We’ve heard from dozens and dozens of readers who have had trouble exchanging their defective Samsung Galaxy Note 7 phones since the recall became official. Consumers who do get their hands on new phones, though, are supposed to be able to trust that those units are safe—or at least, as safe as any other new phone—and are not going to catch fire while in use.

As The Verge reports, a Southwest flight from Louisville to Baltimore was evacuated at the gate this morning. The culprit? A Samsung Galaxy Note 7 phone that had begun to smoke. All passengers on crew on board evacuated safely back to the terminal and there were no injuries, which is all great news.

But this news is much less good: The Verge spoke to the owner of the flaming phone and confirmed that his unit is one of the new ones that Samsung has deemed to be safe. Indeed, he picked it up from an AT&T store on Sept. 21, the day that most carriers began conducting exchanges.

The phone’s owner sent a photo of the product box to The Verge, which confirms that it does indeed have the black square box on it that indicates a phone is new. By every possible measurement, then, this is supposed to be one of the “safe” ones. 





In a statement, Samsung said, "Until we are able to retrieve the device, we cannot confirm that this incident involves the new Note7. We are working with the authorities and Southwest now to recover the device and confirm the cause. Once we have examined the device we will have more information to share."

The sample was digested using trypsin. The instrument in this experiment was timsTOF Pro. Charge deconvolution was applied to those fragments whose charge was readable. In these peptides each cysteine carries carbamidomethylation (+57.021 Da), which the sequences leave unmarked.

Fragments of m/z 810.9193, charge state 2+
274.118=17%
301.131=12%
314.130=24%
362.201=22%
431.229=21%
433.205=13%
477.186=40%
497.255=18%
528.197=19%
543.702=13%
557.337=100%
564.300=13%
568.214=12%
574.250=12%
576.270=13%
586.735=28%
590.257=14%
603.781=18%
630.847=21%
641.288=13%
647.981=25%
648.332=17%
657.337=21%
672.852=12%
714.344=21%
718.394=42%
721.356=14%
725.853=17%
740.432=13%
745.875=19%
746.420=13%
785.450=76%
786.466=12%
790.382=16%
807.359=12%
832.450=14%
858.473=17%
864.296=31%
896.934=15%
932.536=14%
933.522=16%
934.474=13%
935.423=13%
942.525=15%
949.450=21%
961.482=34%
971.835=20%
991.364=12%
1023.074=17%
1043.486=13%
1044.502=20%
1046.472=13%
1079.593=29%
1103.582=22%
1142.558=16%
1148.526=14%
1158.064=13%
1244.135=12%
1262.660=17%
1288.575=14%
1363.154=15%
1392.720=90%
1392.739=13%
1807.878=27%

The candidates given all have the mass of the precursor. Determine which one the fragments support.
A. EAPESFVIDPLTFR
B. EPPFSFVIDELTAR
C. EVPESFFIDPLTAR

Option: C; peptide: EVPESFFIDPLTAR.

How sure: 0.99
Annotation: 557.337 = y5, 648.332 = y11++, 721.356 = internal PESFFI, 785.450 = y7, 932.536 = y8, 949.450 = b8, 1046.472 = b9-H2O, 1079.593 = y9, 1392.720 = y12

The owner reports that he had powered down the phone, which was at about an 80% charge, and put it in his pocket when it began smoking. He dropped it, and a “thick grey-green angry smoke” continued coming out. After everyone evacuated, his colleague went back to the plane to get some things and said that the phone had burned straight through the plane’s carpet and scorched the aircraft’s subflooring.

The Louisville Fire Department’s arson unit now has the phone for investigation, The Verge reports; its owner has replaced it with an iPhone.

This comes on the heels of a report from the Wall Street Journal late last week that some owners of replacement Note 7 phones found they were running dangerously hot, to the point where they couldn’t be held.

If you’re still having trouble getting your recalled Galaxy Note 7 exchanged, or if you’re having trouble with a new replacement phone, please let us know: drop us a line at tips@consumerist.com with the subject line “Note 7 trouble” and tell us your story.

Replacement Samsung Galaxy Note 7 phone catches fire on Southwest plane [The Verge]